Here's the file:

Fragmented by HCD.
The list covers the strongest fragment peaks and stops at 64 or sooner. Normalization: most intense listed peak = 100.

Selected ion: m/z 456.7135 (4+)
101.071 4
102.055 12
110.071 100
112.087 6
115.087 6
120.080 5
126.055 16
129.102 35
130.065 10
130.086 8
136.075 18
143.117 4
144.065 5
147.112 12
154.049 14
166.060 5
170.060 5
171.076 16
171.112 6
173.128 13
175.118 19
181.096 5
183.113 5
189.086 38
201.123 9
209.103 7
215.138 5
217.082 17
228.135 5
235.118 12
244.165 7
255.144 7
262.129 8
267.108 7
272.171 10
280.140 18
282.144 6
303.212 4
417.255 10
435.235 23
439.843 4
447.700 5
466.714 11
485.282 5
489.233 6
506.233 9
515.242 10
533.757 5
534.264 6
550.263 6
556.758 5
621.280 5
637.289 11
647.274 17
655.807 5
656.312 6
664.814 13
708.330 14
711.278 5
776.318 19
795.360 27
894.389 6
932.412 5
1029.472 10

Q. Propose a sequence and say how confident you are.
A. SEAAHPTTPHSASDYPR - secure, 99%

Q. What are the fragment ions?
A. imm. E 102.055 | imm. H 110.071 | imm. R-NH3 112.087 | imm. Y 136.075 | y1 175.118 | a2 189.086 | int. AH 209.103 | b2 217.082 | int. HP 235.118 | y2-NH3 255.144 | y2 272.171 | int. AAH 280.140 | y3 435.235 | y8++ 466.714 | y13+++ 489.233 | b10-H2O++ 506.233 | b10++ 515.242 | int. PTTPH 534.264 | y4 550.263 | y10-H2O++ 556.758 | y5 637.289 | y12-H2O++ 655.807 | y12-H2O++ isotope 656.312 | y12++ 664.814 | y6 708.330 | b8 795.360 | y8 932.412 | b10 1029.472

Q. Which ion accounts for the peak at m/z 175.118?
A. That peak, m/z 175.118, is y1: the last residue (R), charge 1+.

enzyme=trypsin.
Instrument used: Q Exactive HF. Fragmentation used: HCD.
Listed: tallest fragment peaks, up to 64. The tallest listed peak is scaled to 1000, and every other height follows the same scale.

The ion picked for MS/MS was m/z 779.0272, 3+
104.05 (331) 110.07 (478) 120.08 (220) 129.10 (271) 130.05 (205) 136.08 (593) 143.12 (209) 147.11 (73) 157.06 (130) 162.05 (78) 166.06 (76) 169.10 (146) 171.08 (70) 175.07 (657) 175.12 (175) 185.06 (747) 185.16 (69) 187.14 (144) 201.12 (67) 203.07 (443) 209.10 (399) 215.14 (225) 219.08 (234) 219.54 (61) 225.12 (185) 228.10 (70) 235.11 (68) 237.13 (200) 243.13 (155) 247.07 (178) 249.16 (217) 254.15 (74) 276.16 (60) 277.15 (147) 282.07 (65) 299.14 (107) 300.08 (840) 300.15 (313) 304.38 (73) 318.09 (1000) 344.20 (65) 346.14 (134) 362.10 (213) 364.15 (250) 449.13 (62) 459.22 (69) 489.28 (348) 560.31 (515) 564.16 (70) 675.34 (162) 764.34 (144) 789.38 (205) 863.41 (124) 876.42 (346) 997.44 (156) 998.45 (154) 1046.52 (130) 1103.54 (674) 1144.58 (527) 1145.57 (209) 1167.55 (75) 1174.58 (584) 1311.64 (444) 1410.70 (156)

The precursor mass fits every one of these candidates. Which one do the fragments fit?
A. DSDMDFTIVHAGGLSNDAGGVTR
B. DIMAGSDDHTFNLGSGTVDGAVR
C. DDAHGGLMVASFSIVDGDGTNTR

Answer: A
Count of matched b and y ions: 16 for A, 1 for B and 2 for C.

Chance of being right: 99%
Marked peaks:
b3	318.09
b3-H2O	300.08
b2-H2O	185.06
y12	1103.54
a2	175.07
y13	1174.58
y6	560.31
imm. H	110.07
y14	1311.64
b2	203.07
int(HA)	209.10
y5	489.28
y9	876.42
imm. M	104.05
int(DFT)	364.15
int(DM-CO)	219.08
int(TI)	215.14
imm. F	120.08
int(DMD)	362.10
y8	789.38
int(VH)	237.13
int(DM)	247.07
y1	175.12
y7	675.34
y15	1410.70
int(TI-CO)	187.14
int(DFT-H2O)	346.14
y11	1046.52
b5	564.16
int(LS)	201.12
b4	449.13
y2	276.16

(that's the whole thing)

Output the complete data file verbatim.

Fragmented by HCD.
The list covers the strongest fragment peaks and stops at 64 or sooner. Normalization: most intense listed peak = 100.

Selected ion: m/z 456.7135 (4+)
101.071 4
102.055 12
110.071 100
112.087 6
115.087 6
120.080 5
126.055 16
129.102 35
130.065 10
130.086 8
136.075 18
143.117 4
144.065 5
147.112 12
154.049 14
166.060 5
170.060 5
171.076 16
171.112 6
173.128 13
175.118 19
181.096 5
183.113 5
189.086 38
201.123 9
209.103 7
215.138 5
217.082 17
228.135 5
235.118 12
244.165 7
255.144 7
262.129 8
267.108 7
272.171 10
280.140 18
282.144 6
303.212 4
417.255 10
435.235 23
439.843 4
447.700 5
466.714 11
485.282 5
489.233 6
506.233 9
515.242 10
533.757 5
534.264 6
550.263 6
556.758 5
621.280 5
637.289 11
647.274 17
655.807 5
656.312 6
664.814 13
708.330 14
711.278 5
776.318 19
795.360 27
894.389 6
932.412 5
1029.472 10

Q. Propose a sequence and say how confident you are.
A. SEAAHPTTPHSASDYPR - secure, 99%

Q. What are the fragment ions?
A. imm. E 102.055 | imm. H 110.071 | imm. R-NH3 112.087 | imm. Y 136.075 | y1 175.118 | a2 189.086 | int. AH 209.103 | b2 217.082 | int. HP 235.118 | y2-NH3 255.144 | y2 272.171 | int. AAH 280.140 | y3 435.235 | y8++ 466.714 | y13+++ 489.233 | b10-H2O++ 506.233 | b10++ 515.242 | int. PTTPH 534.264 | y4 550.263 | y10-H2O++ 556.758 | y5 637.289 | y12-H2O++ 655.807 | y12-H2O++ isotope 656.312 | y12++ 664.814 | y6 708.330 | b8 795.360 | y8 932.412 | b10 1029.472

Q. Which ion accounts for the peak at m/z 175.118?
A. That peak, m/z 175.118, is y1: the last residue (R), charge 1+.

enzyme=trypsin.
Instrument used: Q Exactive HF. Fragmentation used: HCD.
Listed: tallest fragment peaks, up to 64. The tallest listed peak is scaled to 1000, and every other height follows the same scale.

The ion picked for MS/MS was m/z 779.0272, 3+
104.05 (331) 110.07 (478) 120.08 (220) 129.10 (271) 130.05 (205) 136.08 (593) 143.12 (209) 147.11 (73) 157.06 (130) 162.05 (78) 166.06 (76) 169.10 (146) 171.08 (70) 175.07 (657) 175.12 (175) 185.06 (747) 185.16 (69) 187.14 (144) 201.12 (67) 203.07 (443) 209.10 (399) 215.14 (225) 219.08 (234) 219.54 (61) 225.12 (185) 228.10 (70) 235.11 (68) 237.13 (200) 243.13 (155) 247.07 (178) 249.16 (217) 254.15 (74) 276.16 (60) 277.15 (147) 282.07 (65) 299.14 (107) 300.08 (840) 300.15 (313) 304.38 (73) 318.09 (1000) 344.20 (65) 346.14 (134) 362.10 (213) 364.15 (250) 449.13 (62) 459.22 (69) 489.28 (348) 560.31 (515) 564.16 (70) 675.34 (162) 764.34 (144) 789.38 (205) 863.41 (124) 876.42 (346) 997.44 (156) 998.45 (154) 1046.52 (130) 1103.54 (674) 1144.58 (527) 1145.57 (209) 1167.55 (75) 1174.58 (584) 1311.64 (444) 1410.70 (156)

The precursor mass fits every one of these candidates. Which one do the fragments fit?
A. DSDMDFTIVHAGGLSNDAGGVTR
B. DIMAGSDDHTFNLGSGTVDGAVR
C. DDAHGGLMVASFSIVDGDGTNTR

Answer: A
Count of matched b and y ions: 16 for A, 1 for B and 2 for C.

Chance of being right: 99%
Marked peaks:
b3	318.09
b3-H2O	300.08
b2-H2O	185.06
y12	1103.54
a2	175.07
y13	1174.58
y6	560.31
imm. H	110.07
y14	1311.64
b2	203.07
int(HA)	209.10
y5	489.28
y9	876.42
imm. M	104.05
int(DFT)	364.15
int(DM-CO)	219.08
int(TI)	215.14
imm. F	120.08
int(DMD)	362.10
y8	789.38
int(VH)	237.13
int(DM)	247.07
y1	175.12
y7	675.34
y15	1410.70
int(TI-CO)	187.14
int(DFT-H2O)	346.14
y11	1046.52
b5	564.16
int(LS)	201.12
b4	449.13
y2	276.16